Drive to Historic New Fuel Efficiency Rule Began in California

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After nearly three decades of stagnant vehicle fuel efficiency, we are now on a path, under federal standards just finalized, to achieve fuel efficiency of 54.5 miles per gallon (mpg) for cars, SUVs and pickups by 2025. This is nearly double today's average. The Obama administration was joined by automakers, environmental groups, and organized labor in supporting the higher targets. Yet it was the California Air Resources Board (ARB) and 13 other states that first aggressively pursued for tough standards that both increase efficiency and reduce greenhouse gas emissions.

“Thanks in part to state leadership, we are heralding a historic leap in federal fuel efficiency that reduces our dependence on foreign oil and saves drivers money at the gas pump,” said Phyllis Cuttino, director, Pew Clean Energy Program. “These standards are among the strongest in the world and provide businesses certainty well into the next decade. This policy accomplishment is the result of collaboration among government agencies, industry and other stakeholders, including California ARB.”

Mary Nichols, board chairwoman, explained, “I am extremely proud of the leadership role California played in helping to lay the groundwork for the new federal greenhouse gas standards. Our forward-thinking policies and innovative companies will ensure that our state continues to be a leader in providing ultra-clean cars that people enjoy driving and that also save them money at the pump.”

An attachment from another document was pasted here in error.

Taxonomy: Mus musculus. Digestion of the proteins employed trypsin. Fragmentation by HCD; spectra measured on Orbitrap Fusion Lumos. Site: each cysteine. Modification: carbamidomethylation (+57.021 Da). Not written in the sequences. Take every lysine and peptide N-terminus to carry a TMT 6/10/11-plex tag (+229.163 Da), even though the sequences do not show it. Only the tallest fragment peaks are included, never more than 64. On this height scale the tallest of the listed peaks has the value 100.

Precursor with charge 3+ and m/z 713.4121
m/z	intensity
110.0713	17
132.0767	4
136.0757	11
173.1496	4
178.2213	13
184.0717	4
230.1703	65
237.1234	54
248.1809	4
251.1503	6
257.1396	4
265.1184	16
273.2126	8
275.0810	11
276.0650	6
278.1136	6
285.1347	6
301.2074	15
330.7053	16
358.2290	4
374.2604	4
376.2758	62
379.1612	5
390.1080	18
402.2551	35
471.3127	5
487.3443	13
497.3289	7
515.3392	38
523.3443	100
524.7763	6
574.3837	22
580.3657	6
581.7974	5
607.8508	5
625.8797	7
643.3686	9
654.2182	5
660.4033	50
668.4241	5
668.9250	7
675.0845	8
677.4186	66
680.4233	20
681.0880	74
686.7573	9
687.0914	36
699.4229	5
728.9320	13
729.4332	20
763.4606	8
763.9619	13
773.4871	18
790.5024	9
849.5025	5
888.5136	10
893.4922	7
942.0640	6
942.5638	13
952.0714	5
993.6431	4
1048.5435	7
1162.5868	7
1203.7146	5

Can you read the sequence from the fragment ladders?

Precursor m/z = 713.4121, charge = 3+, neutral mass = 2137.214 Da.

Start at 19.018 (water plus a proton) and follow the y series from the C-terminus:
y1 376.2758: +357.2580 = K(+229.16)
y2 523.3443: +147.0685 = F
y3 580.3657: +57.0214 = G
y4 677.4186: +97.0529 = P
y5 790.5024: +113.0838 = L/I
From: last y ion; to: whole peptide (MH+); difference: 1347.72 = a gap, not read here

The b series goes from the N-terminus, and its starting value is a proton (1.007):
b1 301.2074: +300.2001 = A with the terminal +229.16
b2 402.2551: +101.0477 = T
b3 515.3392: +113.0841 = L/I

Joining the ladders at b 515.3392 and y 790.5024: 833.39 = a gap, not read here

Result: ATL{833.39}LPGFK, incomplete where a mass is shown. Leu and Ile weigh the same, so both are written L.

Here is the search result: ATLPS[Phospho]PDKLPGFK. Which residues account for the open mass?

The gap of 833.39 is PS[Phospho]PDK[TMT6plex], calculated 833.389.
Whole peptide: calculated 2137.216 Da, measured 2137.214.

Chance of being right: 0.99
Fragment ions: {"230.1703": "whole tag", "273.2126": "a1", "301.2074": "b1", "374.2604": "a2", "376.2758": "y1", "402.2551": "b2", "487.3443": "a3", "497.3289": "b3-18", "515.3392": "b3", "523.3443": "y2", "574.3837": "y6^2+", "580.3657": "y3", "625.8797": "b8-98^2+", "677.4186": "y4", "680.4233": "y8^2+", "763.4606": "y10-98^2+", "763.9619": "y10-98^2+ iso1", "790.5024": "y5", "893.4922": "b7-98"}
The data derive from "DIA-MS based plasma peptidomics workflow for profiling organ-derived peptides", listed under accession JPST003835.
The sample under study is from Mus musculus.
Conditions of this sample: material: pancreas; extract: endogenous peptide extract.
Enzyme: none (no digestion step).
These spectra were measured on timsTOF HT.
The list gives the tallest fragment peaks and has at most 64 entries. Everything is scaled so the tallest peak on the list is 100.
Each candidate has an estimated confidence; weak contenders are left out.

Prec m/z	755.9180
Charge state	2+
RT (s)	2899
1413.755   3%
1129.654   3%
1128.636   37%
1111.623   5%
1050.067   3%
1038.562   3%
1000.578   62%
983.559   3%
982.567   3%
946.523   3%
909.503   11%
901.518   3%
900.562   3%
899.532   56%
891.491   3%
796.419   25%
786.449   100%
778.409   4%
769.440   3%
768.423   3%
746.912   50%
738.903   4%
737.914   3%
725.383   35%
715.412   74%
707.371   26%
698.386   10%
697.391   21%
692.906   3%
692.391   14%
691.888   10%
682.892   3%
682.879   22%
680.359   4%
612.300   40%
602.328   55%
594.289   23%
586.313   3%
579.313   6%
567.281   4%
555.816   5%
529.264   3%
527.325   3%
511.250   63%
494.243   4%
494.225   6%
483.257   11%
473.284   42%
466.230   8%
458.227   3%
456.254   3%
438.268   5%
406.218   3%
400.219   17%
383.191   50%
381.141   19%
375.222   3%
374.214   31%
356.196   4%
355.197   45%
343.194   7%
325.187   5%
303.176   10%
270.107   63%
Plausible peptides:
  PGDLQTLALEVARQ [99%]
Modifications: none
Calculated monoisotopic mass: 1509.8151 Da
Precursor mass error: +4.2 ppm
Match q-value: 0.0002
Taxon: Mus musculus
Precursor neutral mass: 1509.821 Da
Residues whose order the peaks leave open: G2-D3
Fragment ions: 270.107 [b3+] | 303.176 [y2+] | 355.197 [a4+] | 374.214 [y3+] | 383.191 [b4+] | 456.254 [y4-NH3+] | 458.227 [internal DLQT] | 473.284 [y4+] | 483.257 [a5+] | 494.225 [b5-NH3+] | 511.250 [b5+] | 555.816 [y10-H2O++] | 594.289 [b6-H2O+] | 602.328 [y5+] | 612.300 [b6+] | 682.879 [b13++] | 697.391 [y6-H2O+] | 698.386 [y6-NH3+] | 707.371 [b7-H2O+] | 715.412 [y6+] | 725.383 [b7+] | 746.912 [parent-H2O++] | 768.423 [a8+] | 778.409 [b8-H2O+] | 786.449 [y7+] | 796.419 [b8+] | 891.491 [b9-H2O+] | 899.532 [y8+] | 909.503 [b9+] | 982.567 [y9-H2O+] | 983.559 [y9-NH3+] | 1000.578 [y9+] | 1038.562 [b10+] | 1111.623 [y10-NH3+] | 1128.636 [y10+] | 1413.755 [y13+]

Gary Guzy, deputy director of the White House Council on Environmental Quality, added,  “These historic new fuel efficiency standards will promote American innovation, dramatically reduce our greenhouse gas emissions, and save American consumers billions of dollars at the pump, all while significantly reducing our dependence on foreign oil. They are a tremendous accomplishment, made possible because diverse stakeholders were willing to work together to take this step that is good for our economy, good for our energy security, good for industry, and good for American consumers.”

Most everyone can relate to fuel efficiency. How much—or how little—it costs us to drive our cars and trucks, especially when budgets are tight, can make an enormous impact on our sense of financial well-being.

Click for the infographic

Driving to 54.5 MPG

Take the summer months, a time when many Americans embark on road trips. If the standard of 54.5 mpg had been in place, drivers would have saved at least $123.3 million during the peak Labor Day weekend. Or, to put it another way, consumers would save up to $6,600 in fuel costs over the life of a 2025 vehicle built under the new requirements, compared with a 2010 model.

With savings like this, it's no surprise that Consumer Reports National Research Center found in a recent survey that fuel efficiency is the No. 1 priority for new car buyers. American drivers will finally be able to go farther on a tank of gas because of higher mileage standards.

Cuttino added, “The whole economy wins because of innovation and new product development, giving drivers more choice when shopping for a fuel efficient car or truck.”

Pew and CleanTECH San Diego on Aug. 28 hosted a discussion on the new federal rule and benefits to California businesses and consumers.  The event featured Mary Nichols, chairwoman, California Air Resources Board; Gary Guzy, deputy director, White House Council on Environmental Quality; and Maj. Gen. Anthony Jackson (ret.) U.S. Marine Corps; Mike Lewis, principal, Pearson Fuels; Dave Grundstrom, chairman and CEO, Marvin K. Brown Auto Center, Inc.; and David Johnson, president and CEO, Achates Power, Inc.

Media Contact: Tracy Schario

Topics: Energy, Environment

Project: Clean Energy Project